SXSW Film Review – Made in Japan

Made in Japan

Made in Japan

Made in Japan is a musical documentary where the passion for the subject is clear but the craft behind it is less compelling. Tomi Fujiyama is a name probably not known to many of us, but she is one of the defining personalities when it comes to country music in Japan. One of her biggest accomplishments in her eyes was performing at the Grand Ole Opry with some of country music’s greats in 1964 and getting the only standing ovation that night.  Now her dream is to come back to perform one more time.

The film jumps right into Tomi as she is talking about her dream and some of her history inter cut with conversations about the place of country music. Much of this conversation is about how important the Grand Ole Opry and the radio station WSM 650 AM were in launching many country singers’ careers–like Johnny Cash, and how Tomi is still a part of this generation with the same passion that she had back in the sixties. Now a straight up confession, I am not a country music fan and know little to nothing about the music’s history including the Grand Old Opry beyond what I saw in Robert Altman‘s Nashville. So with a film that is praising the country music of the sixties and seventies and stating this style of music is being lost and how important it is, I found it hard to be invested in their struggle.

Made in Japan Movie Still 1

We are told that the country music of this era was the building block for so many musical styles and these people sung from the soul. While these are great sentiments and of course it is hard to argue that any art form should die they did little to make their case for why this is important beyond saying this is important. Don’t a lot of singers from different genres sing with their souls? Do modern day country singers not? That seemed to be the underlying idea but they had no argument for why. In fact the film goes out of its way to not actually say it while still making clear this is what these people think. This argument would be fine saying that commercial fare lacks something while Tomi has more soul to her, but if you cannot explain why for someone who knows so little about this music it makes it hard to relate.

What should be our connection to this world is Tomi but as a character she isn’t that interesting to watch.  She has a delightful presence and seems like a fun person, and her fans appear to be impressed with her music, but I didn’t get a whole lot about who she is. We have flashbacks told in an interesting animation format and a narration by Elijah Wood but it felt like someone reading a Wikipedia entry giving the basic details of her life. There are some interesting tidbits that got me intrigued especially about how her father helped her out but it was never given the depth to make it hit as hard as they wanted. For actually having Tomi on screen a lot she still was a stranger to me by the end. She felt more like a concept that we are following than a real woman chasing her dream. Instead of really looking into her history or even showing what she is doing to get on the Opry stage again beyond having one interview, we watch her and her husband going out to the cities where she went when she was young and the film becomes more like a couples holiday video than a documentation of an important figure of music.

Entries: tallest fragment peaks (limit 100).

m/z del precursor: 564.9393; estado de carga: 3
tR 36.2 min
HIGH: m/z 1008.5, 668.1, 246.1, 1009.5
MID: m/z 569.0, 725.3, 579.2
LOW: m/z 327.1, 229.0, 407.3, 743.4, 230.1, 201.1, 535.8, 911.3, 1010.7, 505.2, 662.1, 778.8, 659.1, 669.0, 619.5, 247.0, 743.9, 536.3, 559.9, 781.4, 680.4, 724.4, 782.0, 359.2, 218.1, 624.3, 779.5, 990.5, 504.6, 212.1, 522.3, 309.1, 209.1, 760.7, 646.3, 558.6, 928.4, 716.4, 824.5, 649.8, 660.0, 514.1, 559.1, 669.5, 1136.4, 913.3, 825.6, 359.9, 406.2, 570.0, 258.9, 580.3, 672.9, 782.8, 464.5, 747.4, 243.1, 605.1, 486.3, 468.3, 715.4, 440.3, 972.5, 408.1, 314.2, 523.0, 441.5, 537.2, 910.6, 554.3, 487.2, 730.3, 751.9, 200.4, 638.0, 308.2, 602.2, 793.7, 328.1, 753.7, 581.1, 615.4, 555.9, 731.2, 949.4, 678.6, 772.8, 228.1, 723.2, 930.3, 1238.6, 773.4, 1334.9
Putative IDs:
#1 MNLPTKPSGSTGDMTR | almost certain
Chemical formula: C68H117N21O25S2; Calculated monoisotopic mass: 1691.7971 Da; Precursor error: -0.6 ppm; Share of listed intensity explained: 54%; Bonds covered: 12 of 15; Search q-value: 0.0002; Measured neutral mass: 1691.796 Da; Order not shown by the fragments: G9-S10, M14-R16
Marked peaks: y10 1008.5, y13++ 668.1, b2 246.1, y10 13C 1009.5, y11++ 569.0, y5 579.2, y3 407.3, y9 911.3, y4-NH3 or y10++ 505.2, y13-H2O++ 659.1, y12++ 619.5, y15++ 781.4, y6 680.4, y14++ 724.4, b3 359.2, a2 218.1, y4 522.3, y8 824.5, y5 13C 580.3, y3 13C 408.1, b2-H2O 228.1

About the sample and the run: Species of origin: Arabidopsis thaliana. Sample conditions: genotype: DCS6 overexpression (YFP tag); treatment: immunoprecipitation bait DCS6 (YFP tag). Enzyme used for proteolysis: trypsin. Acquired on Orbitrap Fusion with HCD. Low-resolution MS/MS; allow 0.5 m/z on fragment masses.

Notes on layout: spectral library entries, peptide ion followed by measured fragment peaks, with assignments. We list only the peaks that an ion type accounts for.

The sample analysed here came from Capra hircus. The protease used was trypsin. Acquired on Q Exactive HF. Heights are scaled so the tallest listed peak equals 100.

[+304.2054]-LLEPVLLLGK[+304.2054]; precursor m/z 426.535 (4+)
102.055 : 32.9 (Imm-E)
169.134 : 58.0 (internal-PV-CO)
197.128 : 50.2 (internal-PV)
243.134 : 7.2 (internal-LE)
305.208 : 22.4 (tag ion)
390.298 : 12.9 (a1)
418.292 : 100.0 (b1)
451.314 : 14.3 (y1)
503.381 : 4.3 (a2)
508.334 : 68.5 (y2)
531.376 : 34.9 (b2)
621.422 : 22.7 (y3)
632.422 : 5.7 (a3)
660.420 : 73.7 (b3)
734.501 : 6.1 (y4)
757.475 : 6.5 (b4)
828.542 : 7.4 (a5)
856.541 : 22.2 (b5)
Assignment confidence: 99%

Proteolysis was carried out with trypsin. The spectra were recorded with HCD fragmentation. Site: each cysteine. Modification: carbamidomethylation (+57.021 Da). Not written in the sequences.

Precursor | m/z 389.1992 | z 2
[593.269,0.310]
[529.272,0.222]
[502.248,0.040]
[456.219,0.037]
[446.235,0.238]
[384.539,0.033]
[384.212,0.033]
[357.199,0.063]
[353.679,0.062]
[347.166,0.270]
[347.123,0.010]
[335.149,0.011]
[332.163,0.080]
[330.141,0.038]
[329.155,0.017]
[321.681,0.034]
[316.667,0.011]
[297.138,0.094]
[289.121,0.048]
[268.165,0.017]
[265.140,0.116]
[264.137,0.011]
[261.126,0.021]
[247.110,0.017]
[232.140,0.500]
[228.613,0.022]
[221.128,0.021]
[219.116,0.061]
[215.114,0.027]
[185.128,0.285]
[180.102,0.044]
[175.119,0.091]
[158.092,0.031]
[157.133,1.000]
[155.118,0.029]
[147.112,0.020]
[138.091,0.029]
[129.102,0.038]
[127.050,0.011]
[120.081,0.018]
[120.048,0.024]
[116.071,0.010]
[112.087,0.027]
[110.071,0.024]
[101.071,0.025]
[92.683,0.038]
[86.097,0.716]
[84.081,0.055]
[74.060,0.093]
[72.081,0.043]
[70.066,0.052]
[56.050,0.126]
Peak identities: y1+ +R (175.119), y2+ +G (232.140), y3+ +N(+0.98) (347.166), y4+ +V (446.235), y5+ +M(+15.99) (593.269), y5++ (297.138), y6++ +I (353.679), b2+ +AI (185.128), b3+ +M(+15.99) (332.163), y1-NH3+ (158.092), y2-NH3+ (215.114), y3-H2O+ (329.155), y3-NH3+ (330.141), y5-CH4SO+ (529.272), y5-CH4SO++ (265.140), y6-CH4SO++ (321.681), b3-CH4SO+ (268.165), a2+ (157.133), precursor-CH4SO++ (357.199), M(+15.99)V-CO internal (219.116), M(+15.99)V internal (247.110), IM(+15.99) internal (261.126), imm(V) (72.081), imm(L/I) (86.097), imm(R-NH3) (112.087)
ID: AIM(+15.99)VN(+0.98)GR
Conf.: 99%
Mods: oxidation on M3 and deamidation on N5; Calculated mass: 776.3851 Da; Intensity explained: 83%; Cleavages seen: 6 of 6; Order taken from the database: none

Made in Japan Movie Still 2

That said, the dedication that Director Josh Bishop and his crew feels for Tomi Fujiyama’s dream is palpable and several of the people who want to help Tomi perform at the Grand Old Opry feel that this is something worth doing, promoting her music through several small concert scenes showing very receptive crowds who seem to love what she is singing, her energy, and the history she represents as someone who knew some of their favorite musicians in their heyday. We hear from people who want to get her type of music out there (though I’m still not clear what that means exactly) and want to get more new and old talent heard and feel that the Opry is still a great institution that they honor even though it has become too commercial.

I think back on Searching for Sugar Man, a documentary that, while I think is a tad overrated, did a better job of setting up that this is about a man who inspired such loyalty because of what his music meant to them. I never felt connected to what it was about Tomi’s music that was so special and how it made people feel so dedicated to follow her and try to help her dream come true beyond that it is nice to see people’s dreams come true. This lacked a spark to truly make it compelling.  For those who love country music and already have an interest this might mean more, but for me it is just one more musical documentary that I just can’t quite commit to.




Benjamin is a film connoisseur and Oscar watcher who lives in Minneapolis and, when not reviewing movies, works at the Hennepin County Library.

You can reach Benjamin via email or on twitter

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